SHAWAL: Pakistan's army said Friday it had cleared the last militant stronghold in the country's northwestern tribal area after a three-month long operation.
In February troops began the final phase of the Zarb-e-Azb mission in North Waziristan, on the border with Afghanistan, where militants had previously operated with impunity.
"We have cleared the Shawal valley completely of militants," Brigadier Shabbir Narejo told reporters at a briefing.
Troops, helicopter gunships, tanks and jets were deployed in the operation, during which Taliban militants put up "stiff resistance", Narejo said.
"There were up to 2,000 trained militants in the valley, but we surprised them by launching the operation in the peak of winter in minus 12 degrees Celsius (10.4 Fahrenheit)," he said.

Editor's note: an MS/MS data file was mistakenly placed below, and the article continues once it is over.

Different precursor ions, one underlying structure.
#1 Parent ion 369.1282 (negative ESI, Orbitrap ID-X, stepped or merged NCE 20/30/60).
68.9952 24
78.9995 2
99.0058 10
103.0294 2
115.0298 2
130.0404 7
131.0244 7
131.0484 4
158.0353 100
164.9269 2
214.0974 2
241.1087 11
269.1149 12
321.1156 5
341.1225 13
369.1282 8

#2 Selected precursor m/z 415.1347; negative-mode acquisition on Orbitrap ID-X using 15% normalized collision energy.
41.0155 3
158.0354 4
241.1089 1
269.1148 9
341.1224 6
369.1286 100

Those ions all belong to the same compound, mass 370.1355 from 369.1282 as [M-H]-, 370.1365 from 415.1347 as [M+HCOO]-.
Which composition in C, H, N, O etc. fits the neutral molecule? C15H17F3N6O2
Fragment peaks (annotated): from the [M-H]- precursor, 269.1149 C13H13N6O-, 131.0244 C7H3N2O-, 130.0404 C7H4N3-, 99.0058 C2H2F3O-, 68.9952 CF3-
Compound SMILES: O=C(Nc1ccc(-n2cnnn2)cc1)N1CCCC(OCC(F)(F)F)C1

He said that six soldiers and up to 120 militants died in the fighting.
Reporters were shown weapons and missile launchers that were seized and also huge tunnels where militants had been hiding in the thick, forested valley.
Narejo said some militants had fled to Afghanistan, but that troops had set up around 15 posts on the border to intercept any movement.
"We have eliminated the threat and it would pave the way of the return of some 150,000 people of North Waziristan to their homes soon," he added.
The army launched the operation in mid-2014 in a bid to wipe out militant bases in the area and end the near decade-long Islamist insurgency that has cost Pakistan thousands of lives.
The operation was intensified after the Taliban massacred more than 150 people, the majority of them children, at a school in the northwestern city of Peshawar in December 2014. - AFP